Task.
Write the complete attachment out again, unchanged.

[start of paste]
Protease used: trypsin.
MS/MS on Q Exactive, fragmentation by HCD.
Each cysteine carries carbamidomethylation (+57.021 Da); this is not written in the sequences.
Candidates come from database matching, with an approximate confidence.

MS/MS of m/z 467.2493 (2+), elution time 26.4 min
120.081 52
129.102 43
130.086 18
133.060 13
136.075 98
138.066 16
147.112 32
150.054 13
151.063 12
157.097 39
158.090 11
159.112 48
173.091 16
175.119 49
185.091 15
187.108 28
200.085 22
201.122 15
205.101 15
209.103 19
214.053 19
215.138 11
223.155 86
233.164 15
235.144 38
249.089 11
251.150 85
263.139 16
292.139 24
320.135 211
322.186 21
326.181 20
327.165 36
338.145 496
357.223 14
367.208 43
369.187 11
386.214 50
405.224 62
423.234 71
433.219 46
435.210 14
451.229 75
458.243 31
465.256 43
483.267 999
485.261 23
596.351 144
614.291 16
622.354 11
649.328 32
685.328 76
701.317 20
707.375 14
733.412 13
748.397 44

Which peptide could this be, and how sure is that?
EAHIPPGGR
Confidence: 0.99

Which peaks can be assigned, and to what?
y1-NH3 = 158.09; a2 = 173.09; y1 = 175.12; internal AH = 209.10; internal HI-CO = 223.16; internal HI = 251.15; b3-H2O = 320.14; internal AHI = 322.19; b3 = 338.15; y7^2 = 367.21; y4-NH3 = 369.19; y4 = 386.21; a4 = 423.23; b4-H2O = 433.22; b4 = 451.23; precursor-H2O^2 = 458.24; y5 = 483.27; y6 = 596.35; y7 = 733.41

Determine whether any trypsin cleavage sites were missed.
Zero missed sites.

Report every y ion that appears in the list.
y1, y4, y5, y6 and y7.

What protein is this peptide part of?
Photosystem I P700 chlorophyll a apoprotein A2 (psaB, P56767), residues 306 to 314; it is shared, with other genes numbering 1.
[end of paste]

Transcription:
Protease used: trypsin.
MS/MS on Q Exactive, fragmentation by HCD.
Each cysteine carries carbamidomethylation (+57.021 Da); this is not written in the sequences.
Candidates come from database matching, with an approximate confidence.

MS/MS of m/z 467.2493 (2+), elution time 26.4 min
120.081 52
129.102 43
130.086 18
133.060 13
136.075 98
138.066 16
147.112 32
150.054 13
151.063 12
157.097 39
158.090 11
159.112 48
173.091 16
175.119 49
185.091 15
187.108 28
200.085 22
201.122 15
205.101 15
209.103 19
214.053 19
215.138 11
223.155 86
233.164 15
235.144 38
249.089 11
251.150 85
263.139 16
292.139 24
320.135 211
322.186 21
326.181 20
327.165 36
338.145 496
357.223 14
367.208 43
369.187 11
386.214 50
405.224 62
423.234 71
433.219 46
435.210 14
451.229 75
458.243 31
465.256 43
483.267 999
485.261 23
596.351 144
614.291 16
622.354 11
649.328 32
685.328 76
701.317 20
707.375 14
733.412 13
748.397 44

Which peptide could this be, and how sure is that?
EAHIPPGGR
Confidence: 0.99

Which peaks can be assigned, and to what?
y1-NH3 = 158.09; a2 = 173.09; y1 = 175.12; internal AH = 209.10; internal HI-CO = 223.16; internal HI = 251.15; b3-H2O = 320.14; internal AHI = 322.19; b3 = 338.15; y7^2 = 367.21; y4-NH3 = 369.19; y4 = 386.21; a4 = 423.23; b4-H2O = 433.22; b4 = 451.23; precursor-H2O^2 = 458.24; y5 = 483.27; y6 = 596.35; y7 = 733.41

Determine whether any trypsin cleavage sites were missed.
Zero missed sites.

Report every y ion that appears in the list.
y1, y4, y5, y6 and y7.

What protein is this peptide part of?
Photosystem I P700 chlorophyll a apoprotein A2 (psaB, P56767), residues 306 to 314; it is shared, with other genes numbering 1.